Detroit’s 27th Letter Books raises funds to recover from credit card fraud

Pineda said the store received an email in May asking how to order a small number of textbooks, which 27th Letter Books does not normally sell. But the store decided to help the customer, who over the course of four months placed several orders for textbooks, each time increasing in quantity.

In order to fulfill the customer’s order, 27th Letter Books had to use a payment system other than its website, said Pineda, which has controls in place to flag fraudulent credit cards.

It wasn’t until Pineda reviewed the orders that she made the connection and discovered that fraudulent cards had been used to pay for those purchases.
Pineda said she immediately contacted the Detroit Police Department, the Michigan Attorney General’s Office and the FBI’s Internet Crimes Division.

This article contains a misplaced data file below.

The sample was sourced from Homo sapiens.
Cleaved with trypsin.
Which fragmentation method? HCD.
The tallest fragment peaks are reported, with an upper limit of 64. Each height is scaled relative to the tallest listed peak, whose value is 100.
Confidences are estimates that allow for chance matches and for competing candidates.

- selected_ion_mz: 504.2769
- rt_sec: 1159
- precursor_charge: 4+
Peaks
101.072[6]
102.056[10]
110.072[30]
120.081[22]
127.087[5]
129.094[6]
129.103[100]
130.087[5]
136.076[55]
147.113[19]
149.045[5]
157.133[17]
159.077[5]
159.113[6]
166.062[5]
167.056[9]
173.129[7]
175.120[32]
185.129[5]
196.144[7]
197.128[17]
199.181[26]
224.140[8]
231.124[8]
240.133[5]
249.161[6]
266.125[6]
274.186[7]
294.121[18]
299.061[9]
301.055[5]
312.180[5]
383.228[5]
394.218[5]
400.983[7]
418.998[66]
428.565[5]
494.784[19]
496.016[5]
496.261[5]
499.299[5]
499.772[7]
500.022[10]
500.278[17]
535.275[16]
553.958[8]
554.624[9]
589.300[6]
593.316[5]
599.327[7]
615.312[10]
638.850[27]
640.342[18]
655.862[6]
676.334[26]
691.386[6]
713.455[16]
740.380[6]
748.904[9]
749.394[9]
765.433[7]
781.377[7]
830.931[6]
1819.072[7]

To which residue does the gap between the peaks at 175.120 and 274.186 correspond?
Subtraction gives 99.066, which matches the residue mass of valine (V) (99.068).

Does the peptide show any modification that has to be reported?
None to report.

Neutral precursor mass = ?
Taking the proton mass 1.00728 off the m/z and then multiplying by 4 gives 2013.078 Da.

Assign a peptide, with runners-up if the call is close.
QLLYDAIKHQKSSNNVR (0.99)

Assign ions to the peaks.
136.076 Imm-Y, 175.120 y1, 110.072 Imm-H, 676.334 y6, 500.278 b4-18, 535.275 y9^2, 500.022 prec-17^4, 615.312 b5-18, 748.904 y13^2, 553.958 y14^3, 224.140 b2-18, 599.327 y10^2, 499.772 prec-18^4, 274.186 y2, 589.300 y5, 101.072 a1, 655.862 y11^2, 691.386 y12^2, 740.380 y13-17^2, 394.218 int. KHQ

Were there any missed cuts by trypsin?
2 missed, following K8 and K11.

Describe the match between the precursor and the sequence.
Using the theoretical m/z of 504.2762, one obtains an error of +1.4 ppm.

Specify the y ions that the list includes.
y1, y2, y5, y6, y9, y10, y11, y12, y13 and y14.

“They kept referring me to local law enforcement,” she said. “It took a while for our case to be assigned, but they are working with us now… but let us know that the chances of getting money back were very unlikely.”

A DPD spokesperson confirmed the report and said it was actively investigating the matter.

Pineda declined to provide additional details due to the investigation.

“That person was so good…they were manipulators,” said Cooper, who was the main co-owner in contact with the fraudster. “I was upset, really upset…and also frustrated that I hadn’t seen it sooner.”

Pineda said the store’s insurance company, Selective Insurance, cited a clause in its policy stating that the situation fell under an exception to their fraudulent activity policy and the company would not be eligible for reimbursement.

So they turned to their community, launching the GoFundMe on Saturday.

“I was overwhelmed in the best way,” Pineda said. “In a way, it’s a representation of how much people want us to stay and continue to serve the community.”

Fraud is not the first obstacle that the company faces. Since opening in 2020, 27th Letter Books has recovered from flooding, extended power outages and a vehicle crash into its building.

Lucas E. Kelly